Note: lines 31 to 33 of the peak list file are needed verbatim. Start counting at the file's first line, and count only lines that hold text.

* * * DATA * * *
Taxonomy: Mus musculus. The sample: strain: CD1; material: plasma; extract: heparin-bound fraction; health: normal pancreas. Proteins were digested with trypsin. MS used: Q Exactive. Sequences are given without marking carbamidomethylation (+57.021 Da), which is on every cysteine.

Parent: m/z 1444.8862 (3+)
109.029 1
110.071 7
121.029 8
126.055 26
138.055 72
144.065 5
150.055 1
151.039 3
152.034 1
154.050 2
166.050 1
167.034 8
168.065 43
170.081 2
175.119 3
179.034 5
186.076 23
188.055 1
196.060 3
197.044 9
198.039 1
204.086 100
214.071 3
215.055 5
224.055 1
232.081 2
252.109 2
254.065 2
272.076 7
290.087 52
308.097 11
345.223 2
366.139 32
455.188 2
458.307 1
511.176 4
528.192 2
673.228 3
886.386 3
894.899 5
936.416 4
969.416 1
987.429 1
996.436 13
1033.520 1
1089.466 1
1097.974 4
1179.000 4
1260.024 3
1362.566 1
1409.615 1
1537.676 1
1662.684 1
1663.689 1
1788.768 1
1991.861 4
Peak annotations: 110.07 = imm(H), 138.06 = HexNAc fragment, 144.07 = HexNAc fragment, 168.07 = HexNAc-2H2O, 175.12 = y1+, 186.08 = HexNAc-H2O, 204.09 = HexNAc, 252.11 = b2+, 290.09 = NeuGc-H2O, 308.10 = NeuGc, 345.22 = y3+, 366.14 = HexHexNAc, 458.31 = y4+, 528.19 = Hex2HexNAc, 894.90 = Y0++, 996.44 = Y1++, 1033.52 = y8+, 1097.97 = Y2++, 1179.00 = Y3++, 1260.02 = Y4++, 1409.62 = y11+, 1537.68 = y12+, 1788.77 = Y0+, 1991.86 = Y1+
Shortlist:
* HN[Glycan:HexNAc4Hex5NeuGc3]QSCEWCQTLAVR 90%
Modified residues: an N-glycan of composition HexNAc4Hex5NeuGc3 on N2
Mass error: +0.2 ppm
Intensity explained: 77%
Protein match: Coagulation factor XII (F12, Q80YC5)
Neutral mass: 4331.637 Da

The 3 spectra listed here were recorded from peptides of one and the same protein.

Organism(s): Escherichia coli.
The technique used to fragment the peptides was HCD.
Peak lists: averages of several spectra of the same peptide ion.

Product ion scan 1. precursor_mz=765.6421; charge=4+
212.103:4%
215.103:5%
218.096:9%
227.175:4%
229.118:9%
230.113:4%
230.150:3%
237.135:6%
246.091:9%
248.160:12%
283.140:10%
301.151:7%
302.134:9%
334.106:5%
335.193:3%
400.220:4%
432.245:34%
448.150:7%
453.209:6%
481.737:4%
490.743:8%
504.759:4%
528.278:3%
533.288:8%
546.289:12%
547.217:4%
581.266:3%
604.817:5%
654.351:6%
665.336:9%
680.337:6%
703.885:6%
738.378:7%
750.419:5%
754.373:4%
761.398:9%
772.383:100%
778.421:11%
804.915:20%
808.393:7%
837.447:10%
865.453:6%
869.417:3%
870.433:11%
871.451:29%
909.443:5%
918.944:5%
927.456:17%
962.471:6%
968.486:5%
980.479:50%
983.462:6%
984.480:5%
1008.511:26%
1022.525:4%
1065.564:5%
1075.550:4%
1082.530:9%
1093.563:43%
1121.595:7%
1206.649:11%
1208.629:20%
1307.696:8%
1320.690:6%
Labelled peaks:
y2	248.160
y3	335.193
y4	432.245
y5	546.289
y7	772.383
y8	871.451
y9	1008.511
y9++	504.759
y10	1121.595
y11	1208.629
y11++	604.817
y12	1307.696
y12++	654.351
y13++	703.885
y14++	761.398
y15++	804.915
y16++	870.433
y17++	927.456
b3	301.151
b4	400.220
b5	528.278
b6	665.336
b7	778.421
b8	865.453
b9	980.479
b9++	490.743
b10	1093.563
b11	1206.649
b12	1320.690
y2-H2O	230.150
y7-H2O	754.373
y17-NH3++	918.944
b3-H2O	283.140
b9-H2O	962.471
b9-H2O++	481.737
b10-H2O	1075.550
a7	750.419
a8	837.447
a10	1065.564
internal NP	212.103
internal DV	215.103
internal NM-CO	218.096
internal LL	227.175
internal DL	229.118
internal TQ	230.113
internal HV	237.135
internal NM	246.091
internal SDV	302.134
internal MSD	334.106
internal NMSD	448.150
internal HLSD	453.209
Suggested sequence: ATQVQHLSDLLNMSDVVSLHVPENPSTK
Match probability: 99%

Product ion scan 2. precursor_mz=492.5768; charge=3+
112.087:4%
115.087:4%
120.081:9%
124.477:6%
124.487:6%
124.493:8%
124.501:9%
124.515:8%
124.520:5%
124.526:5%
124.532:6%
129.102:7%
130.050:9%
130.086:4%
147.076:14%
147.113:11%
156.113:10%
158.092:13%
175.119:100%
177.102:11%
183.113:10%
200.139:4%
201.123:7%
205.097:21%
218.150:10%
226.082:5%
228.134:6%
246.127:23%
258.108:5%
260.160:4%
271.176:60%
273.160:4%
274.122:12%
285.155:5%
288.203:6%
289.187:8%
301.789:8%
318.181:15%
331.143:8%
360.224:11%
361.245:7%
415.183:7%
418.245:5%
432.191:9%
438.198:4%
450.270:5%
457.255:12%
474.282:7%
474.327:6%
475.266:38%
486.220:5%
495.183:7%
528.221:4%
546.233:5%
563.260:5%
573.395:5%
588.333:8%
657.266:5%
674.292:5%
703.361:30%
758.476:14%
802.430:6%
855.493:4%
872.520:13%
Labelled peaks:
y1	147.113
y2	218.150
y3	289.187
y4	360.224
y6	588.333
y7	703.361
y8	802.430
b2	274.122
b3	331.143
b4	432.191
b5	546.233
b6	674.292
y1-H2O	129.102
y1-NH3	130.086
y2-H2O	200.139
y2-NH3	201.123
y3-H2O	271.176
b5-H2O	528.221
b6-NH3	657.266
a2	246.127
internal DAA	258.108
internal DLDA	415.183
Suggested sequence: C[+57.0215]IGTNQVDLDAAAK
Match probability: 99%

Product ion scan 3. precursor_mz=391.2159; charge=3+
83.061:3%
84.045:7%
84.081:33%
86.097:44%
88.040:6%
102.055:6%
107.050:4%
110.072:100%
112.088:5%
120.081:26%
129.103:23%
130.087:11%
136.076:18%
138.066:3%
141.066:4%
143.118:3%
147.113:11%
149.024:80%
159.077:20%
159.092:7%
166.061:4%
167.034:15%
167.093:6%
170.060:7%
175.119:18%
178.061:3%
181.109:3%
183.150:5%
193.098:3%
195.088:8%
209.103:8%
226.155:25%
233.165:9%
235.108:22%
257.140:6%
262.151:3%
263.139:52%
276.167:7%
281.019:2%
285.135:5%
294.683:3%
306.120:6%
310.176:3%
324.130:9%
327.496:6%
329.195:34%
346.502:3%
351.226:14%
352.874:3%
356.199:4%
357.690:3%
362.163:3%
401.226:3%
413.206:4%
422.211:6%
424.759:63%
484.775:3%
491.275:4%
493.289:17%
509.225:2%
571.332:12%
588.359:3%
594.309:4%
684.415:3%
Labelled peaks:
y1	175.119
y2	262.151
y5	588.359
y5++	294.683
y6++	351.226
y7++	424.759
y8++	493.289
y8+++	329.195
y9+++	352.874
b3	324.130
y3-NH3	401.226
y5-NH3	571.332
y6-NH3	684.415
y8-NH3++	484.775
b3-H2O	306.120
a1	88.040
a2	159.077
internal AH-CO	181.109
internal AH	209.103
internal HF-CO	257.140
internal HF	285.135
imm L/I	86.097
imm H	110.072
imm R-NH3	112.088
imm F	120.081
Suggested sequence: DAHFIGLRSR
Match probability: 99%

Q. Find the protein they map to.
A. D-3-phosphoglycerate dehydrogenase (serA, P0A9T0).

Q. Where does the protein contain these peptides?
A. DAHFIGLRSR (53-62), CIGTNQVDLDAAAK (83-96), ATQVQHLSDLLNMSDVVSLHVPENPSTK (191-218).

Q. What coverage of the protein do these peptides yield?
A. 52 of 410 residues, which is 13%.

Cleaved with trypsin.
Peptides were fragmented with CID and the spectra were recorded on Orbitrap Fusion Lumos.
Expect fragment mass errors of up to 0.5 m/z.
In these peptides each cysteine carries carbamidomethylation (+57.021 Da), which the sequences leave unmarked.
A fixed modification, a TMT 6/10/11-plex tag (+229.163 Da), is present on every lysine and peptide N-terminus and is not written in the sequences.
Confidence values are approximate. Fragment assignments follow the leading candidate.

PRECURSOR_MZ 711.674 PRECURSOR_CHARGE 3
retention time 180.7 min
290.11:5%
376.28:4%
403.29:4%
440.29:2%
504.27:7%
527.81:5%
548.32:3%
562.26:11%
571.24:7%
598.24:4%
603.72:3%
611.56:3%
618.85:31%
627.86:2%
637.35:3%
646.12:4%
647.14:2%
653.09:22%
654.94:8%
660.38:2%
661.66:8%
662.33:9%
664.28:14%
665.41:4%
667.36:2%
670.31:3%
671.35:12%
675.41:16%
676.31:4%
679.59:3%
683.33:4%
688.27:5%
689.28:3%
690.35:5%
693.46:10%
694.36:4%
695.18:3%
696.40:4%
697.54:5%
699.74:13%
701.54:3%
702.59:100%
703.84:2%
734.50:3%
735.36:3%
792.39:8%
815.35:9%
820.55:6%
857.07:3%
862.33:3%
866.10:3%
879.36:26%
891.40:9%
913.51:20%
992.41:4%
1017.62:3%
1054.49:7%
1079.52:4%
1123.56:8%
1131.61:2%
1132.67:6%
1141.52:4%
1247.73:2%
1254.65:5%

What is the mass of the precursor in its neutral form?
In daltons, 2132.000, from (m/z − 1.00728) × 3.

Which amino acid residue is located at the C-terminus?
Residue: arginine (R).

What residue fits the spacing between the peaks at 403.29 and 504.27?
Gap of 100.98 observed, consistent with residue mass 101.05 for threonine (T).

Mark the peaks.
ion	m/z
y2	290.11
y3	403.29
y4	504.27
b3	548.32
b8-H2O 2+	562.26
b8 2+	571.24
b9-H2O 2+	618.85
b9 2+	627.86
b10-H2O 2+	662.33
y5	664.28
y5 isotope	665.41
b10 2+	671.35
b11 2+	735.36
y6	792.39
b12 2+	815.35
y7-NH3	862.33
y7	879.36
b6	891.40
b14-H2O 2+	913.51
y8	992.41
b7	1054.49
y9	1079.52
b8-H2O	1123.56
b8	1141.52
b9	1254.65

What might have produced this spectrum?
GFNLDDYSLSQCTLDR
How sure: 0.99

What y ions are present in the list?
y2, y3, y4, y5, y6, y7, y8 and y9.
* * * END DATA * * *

272.076 7
290.087 52
308.097 11